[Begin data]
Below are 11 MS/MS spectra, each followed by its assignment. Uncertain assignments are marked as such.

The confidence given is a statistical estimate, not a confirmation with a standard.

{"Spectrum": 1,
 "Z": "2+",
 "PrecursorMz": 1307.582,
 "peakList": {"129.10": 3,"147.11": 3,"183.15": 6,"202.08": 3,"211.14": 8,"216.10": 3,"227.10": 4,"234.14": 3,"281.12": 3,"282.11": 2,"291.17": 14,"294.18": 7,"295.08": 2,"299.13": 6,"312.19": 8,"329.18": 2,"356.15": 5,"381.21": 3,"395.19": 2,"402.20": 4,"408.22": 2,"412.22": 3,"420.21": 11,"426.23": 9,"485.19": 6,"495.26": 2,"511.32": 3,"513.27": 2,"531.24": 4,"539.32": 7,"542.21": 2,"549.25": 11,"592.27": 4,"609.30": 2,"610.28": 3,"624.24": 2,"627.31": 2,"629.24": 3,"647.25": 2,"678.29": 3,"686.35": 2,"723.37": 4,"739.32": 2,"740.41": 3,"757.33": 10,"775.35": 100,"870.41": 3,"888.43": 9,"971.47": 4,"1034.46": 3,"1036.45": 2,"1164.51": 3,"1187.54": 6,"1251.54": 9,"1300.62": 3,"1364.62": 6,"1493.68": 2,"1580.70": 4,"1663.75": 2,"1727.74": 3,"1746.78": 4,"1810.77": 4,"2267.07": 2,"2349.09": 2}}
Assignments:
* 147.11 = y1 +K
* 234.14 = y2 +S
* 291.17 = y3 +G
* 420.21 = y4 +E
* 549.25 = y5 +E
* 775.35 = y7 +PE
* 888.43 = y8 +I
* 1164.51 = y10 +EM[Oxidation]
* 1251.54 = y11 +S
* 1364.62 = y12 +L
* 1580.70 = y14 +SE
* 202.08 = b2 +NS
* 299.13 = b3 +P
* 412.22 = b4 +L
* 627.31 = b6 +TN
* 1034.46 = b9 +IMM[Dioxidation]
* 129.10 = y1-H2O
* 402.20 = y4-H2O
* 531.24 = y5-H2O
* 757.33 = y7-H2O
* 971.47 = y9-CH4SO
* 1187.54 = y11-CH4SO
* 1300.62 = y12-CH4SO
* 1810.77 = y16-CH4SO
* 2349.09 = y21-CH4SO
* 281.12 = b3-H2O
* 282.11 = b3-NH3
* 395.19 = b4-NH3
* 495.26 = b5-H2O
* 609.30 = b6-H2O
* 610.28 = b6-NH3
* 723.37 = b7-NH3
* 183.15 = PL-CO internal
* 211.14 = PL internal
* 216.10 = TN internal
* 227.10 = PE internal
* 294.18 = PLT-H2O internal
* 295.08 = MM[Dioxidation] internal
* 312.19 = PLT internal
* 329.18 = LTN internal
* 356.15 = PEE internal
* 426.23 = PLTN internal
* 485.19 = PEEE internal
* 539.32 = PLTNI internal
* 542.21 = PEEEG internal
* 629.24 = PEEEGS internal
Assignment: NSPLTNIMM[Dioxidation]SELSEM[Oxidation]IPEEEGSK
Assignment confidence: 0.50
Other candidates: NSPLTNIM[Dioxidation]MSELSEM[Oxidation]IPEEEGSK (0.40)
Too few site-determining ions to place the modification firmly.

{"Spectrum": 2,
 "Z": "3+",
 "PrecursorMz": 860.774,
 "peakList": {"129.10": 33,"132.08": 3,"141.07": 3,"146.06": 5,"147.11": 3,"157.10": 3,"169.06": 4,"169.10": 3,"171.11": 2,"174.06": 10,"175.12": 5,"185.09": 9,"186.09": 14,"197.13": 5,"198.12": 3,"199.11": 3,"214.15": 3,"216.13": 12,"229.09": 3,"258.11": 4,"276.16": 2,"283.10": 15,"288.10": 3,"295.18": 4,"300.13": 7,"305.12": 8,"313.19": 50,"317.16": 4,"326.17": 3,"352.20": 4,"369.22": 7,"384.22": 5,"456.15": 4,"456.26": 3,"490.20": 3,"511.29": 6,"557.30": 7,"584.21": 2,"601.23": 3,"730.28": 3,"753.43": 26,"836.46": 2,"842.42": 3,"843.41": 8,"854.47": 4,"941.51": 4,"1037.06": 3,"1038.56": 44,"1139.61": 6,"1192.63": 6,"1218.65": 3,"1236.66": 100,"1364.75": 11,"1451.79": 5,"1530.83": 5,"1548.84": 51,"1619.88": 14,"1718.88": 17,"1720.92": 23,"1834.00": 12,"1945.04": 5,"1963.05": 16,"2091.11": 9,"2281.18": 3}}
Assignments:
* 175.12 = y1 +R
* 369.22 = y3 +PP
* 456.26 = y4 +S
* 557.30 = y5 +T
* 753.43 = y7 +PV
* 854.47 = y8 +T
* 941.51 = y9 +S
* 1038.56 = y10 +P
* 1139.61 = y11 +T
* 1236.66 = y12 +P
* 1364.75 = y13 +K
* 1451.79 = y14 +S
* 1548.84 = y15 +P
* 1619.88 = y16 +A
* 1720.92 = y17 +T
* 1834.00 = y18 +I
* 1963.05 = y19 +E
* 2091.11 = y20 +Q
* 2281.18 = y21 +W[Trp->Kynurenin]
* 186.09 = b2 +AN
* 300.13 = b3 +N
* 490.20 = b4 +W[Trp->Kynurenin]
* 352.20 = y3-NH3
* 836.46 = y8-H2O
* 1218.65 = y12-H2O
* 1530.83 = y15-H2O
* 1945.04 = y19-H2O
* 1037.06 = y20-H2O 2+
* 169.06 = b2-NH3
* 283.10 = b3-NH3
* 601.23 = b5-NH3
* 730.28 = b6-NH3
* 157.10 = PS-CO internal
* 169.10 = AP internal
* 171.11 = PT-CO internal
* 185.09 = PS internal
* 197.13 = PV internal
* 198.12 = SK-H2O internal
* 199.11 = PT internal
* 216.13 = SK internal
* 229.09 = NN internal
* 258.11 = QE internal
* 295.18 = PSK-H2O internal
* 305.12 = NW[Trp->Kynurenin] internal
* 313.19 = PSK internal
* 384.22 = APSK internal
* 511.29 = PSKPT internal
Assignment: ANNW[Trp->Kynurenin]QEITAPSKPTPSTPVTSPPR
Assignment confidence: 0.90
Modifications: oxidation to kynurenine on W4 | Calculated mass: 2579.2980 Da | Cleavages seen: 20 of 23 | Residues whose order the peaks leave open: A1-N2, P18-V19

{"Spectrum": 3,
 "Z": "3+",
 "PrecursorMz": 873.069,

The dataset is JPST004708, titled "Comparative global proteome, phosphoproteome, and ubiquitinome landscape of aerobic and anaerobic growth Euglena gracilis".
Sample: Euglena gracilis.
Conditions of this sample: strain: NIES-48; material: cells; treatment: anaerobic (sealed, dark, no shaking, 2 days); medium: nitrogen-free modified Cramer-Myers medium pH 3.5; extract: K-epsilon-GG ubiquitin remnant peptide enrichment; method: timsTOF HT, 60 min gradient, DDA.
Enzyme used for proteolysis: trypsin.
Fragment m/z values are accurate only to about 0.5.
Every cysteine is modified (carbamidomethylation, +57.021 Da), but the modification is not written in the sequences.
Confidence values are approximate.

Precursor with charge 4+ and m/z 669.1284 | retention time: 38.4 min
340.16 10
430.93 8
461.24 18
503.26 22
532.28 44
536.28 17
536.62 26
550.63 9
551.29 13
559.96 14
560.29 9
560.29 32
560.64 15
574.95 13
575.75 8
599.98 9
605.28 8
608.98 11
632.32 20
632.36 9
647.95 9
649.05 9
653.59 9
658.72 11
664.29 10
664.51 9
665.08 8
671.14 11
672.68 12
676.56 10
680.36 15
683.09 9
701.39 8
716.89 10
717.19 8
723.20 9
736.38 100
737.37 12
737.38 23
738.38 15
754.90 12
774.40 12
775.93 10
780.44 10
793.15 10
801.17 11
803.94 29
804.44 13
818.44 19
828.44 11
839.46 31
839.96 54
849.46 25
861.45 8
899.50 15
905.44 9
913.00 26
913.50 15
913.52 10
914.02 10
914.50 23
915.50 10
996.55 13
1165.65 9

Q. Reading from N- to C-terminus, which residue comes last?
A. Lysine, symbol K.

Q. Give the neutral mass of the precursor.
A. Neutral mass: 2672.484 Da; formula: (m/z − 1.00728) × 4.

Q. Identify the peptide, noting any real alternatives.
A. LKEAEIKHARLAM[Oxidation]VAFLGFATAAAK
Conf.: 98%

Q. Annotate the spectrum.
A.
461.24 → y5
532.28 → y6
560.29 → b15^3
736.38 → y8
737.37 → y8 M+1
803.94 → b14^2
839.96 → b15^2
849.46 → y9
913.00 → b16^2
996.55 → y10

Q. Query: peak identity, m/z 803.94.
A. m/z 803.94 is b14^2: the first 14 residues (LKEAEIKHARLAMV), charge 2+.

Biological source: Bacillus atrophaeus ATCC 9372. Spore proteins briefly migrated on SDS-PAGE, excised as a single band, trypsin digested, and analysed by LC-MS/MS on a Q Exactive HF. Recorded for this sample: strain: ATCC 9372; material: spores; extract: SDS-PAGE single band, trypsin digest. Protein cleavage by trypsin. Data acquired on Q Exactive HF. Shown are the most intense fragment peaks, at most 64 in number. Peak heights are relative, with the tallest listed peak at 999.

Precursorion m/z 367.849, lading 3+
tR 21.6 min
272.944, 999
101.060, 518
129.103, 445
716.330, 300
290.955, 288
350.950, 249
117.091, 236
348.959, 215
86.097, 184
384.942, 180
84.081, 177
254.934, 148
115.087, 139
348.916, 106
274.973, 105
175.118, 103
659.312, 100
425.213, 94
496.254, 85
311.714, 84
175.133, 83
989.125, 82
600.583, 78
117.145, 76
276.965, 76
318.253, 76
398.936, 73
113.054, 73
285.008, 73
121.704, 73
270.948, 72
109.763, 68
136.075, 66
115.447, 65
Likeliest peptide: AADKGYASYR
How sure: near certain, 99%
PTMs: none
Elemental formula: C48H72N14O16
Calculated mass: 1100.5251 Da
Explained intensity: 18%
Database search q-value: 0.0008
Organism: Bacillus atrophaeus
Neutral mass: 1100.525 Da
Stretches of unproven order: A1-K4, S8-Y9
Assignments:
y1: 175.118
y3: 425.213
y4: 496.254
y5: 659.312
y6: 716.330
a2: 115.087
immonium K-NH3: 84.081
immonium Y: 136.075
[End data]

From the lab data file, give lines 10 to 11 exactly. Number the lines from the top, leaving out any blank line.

* 291.17 = y3 +G
* 420.21 = y4 +E